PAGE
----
To varying degrees, we are constantly assessing things in our daily lives — from fruit in the supermarket to the value and worth of a home. At Acts 29, we take assessment very seriously as we evaluate the qualifications and readiness of church planters. We do this not only to have healthy, fruitful church plants, but also to steward well what God has allowed us to be a part of as He builds His church. Therefore, our aim is to seriously consider and evaluate those called by God to start, lead, and oversee His church (Matthew 16:18).
Accurate assessment of church planting potential is essential in a field where much is at stake, whether it’s the health of a church planter’s family, identifying the right planter, or planting at the right time in the right place. Unless you really like pain and frustration, you do not want to attempt to plant a church without being equipped, gifted, and specifically called by God to do so!
In his book, The Salvation of Souls, Jonathan Edwards said,
“Those that are about to undertake this work should do it with the greatest seriousness and consideration of the vast importance of the work, how great a thing it is to have the care of precious souls committed to them, and with a suitable concern upon their minds, considering the great difficulties, dangers, and temptations that do accompany it. It is compared to going to warfare (1 Corinthians 9:7; 1 Timothy 1:18).” – (Wheaton, IL; Crossway, 2002, 51-52)
In preparation for this “warfare,” assessing one’s calling, character, and competency is crucial. This cannot only come by one’s own self-assessment, though there must be a strong conviction and confirmation internally in a church planter that God is leading in this direction. Just as important as internal conviction is, there must be external confirmation in which a church planter receives counsel and places himself under the honest and sometimes uncomfortable assessment by his family, peers, elders, and/or assessment centers (Proverbs 11:15, 15:22, 20:18, 24:6).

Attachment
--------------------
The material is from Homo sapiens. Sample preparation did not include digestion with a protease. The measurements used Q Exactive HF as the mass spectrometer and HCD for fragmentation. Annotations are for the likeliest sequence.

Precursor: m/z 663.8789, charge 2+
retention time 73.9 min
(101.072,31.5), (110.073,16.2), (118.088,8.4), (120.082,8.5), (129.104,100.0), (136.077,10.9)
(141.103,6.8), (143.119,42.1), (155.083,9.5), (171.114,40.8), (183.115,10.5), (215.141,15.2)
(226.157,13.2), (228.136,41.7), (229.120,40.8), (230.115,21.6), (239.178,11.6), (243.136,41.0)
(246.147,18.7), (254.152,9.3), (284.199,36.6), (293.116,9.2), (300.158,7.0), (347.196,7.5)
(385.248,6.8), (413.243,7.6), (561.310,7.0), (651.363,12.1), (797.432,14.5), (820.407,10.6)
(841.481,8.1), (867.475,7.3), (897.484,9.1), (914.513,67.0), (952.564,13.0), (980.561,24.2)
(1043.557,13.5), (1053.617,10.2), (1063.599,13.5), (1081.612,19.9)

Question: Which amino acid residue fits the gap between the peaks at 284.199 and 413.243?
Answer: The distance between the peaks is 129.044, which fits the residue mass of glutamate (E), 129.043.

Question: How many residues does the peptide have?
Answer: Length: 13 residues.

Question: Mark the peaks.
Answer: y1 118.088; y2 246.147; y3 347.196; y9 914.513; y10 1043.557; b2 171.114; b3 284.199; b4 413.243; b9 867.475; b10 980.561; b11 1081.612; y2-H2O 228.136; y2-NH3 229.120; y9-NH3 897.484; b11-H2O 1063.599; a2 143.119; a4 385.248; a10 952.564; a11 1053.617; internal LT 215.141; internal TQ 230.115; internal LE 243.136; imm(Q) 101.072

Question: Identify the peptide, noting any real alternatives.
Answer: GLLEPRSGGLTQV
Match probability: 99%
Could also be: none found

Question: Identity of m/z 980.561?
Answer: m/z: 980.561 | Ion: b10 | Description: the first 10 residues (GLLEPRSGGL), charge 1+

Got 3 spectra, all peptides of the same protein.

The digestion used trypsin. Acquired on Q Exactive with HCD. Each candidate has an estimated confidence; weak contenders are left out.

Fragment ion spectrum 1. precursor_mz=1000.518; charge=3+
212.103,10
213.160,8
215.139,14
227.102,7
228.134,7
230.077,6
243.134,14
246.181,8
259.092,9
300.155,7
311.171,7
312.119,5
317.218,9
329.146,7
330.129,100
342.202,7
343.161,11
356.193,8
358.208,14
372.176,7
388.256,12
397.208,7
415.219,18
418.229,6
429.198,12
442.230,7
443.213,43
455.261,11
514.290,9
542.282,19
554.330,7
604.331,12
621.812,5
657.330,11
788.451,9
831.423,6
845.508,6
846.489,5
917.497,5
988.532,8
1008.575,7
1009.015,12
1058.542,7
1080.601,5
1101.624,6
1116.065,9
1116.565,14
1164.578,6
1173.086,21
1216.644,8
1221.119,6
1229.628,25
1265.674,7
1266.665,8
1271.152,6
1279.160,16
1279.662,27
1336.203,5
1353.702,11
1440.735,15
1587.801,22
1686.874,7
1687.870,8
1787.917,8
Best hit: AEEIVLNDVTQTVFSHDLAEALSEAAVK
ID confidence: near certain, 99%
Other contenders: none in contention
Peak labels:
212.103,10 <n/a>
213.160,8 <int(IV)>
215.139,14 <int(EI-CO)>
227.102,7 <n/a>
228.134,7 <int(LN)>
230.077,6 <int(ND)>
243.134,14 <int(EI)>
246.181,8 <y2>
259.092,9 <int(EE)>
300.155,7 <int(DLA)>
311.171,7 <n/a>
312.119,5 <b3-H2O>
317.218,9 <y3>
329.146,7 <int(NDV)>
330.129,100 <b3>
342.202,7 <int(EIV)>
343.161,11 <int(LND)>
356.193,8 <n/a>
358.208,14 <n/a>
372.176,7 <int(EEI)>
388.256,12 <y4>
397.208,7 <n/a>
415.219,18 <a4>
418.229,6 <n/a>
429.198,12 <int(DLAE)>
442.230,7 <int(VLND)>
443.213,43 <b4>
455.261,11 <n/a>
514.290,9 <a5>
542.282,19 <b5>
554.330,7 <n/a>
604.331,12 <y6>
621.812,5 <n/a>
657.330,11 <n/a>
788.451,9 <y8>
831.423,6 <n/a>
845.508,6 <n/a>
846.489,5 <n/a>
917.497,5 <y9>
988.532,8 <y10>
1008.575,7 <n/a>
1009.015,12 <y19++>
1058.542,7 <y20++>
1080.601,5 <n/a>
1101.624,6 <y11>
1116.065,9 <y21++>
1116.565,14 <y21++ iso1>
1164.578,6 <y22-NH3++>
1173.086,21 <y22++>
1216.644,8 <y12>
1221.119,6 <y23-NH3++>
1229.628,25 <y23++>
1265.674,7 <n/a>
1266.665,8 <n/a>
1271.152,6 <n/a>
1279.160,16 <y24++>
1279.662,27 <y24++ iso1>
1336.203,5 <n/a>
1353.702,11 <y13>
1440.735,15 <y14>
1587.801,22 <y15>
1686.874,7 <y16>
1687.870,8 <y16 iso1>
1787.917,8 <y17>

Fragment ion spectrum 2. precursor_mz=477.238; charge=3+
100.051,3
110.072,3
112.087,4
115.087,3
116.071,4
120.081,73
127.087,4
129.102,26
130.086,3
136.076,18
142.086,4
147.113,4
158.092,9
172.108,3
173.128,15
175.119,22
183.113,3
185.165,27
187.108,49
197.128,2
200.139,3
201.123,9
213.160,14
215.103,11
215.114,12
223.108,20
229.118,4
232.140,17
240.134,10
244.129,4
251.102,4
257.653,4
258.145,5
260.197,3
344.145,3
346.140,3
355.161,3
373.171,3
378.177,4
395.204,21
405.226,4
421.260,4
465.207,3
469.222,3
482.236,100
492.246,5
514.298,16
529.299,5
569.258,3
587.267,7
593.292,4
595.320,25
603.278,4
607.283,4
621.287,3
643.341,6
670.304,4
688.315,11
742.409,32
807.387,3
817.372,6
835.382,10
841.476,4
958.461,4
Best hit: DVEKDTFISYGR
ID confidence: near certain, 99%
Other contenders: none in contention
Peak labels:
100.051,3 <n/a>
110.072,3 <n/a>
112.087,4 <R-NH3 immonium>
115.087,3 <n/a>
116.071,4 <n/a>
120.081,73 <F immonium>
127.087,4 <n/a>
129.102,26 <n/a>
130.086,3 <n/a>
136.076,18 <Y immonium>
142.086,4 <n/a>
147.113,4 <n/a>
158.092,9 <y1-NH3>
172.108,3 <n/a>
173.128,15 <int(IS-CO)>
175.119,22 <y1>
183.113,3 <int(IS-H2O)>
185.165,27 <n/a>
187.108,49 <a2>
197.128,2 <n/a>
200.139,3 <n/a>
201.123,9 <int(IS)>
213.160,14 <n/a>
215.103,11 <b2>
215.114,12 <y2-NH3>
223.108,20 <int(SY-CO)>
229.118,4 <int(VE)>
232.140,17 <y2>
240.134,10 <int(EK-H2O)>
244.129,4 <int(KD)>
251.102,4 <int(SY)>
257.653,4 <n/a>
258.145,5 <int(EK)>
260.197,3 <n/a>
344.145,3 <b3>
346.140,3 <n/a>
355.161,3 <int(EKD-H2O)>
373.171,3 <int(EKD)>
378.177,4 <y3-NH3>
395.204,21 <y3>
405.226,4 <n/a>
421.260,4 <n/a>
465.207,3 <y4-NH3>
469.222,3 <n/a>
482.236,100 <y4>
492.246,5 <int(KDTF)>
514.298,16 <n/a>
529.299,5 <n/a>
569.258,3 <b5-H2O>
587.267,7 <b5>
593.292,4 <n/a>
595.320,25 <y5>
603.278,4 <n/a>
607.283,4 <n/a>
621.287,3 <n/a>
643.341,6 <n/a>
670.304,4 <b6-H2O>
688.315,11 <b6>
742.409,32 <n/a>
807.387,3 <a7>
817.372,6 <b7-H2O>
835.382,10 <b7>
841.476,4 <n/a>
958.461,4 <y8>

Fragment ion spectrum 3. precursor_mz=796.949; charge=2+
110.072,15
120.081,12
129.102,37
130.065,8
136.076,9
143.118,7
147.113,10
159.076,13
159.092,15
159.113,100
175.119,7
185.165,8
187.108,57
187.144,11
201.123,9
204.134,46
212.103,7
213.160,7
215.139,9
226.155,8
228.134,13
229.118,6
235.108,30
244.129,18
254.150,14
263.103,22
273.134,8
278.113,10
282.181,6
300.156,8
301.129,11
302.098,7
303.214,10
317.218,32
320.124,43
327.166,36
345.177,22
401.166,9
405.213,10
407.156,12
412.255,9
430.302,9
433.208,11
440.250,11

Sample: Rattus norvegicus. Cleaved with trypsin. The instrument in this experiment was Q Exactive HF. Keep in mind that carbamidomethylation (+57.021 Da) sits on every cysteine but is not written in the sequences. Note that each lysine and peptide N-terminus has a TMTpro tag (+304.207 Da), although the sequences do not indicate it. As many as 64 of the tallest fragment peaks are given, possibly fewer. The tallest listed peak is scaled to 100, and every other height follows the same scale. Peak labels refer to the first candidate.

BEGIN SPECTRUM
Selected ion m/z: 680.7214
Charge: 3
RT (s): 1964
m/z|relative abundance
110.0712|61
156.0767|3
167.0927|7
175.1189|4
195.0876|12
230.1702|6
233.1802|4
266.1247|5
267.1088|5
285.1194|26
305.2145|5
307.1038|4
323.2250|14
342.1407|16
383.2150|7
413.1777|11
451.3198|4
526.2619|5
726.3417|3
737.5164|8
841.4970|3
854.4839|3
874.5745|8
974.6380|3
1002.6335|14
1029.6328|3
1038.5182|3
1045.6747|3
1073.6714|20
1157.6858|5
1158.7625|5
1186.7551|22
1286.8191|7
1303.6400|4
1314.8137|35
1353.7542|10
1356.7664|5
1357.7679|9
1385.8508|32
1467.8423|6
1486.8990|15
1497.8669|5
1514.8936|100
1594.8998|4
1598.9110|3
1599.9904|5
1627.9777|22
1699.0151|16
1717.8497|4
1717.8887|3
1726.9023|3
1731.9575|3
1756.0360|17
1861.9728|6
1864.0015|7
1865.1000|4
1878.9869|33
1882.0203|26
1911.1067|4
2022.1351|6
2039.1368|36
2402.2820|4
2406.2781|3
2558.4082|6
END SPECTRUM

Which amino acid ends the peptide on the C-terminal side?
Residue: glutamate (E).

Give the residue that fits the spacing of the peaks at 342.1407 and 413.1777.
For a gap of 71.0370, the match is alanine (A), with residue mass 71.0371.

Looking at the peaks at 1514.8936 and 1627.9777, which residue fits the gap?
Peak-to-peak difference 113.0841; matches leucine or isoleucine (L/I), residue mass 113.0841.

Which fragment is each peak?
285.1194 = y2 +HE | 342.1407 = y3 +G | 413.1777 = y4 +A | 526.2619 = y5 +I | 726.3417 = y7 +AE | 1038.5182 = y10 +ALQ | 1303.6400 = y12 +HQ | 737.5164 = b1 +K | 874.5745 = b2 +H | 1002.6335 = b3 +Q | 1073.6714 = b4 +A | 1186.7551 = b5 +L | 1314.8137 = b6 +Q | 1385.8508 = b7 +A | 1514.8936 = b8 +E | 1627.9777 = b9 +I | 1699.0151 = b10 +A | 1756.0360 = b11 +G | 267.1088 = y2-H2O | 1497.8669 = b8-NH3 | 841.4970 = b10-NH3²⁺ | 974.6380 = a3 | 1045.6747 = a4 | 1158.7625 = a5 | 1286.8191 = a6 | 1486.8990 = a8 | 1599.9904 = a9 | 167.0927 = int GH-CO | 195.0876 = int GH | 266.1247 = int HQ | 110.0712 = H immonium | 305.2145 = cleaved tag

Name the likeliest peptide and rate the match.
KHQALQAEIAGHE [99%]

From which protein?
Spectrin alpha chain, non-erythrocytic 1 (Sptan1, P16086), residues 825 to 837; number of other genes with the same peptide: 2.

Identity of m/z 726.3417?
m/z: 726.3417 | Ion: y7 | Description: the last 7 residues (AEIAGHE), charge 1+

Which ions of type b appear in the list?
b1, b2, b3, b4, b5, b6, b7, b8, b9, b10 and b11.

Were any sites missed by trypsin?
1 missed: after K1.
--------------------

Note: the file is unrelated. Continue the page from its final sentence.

A thorough assessment of a church planter will determine whether he has not only been been tested to do the work (1 Tim. 3:10), but also meets the qualifications of an elder (1 Tim. 3, Titus 1). Just as each culture assesses certain things in our daily lives by a standard, God has clearly laid out the standards by which leaders in the church must be evaluated by and held. There is a strong element of character assessment as well as leadership capacity (Ps. 78:72) in leading a church. Therefore, a thorough evaluation and assessment of a church planter is essential in affirming strengths, identifying areas of growth, and giving feedback on practical steps in planting a healthy, multiplying church.
Acts 29’s hope is that church planters see being assessed as an investment in them, their families, and their future church. Our aim is to set them up to the best of our ability and to come alongside Jesus in His work of building His church and seeing the lost saved for His glory.
This post was written by Tyler Powell.
If you would like to know more about Acts 29’s assessment process you can find more information here.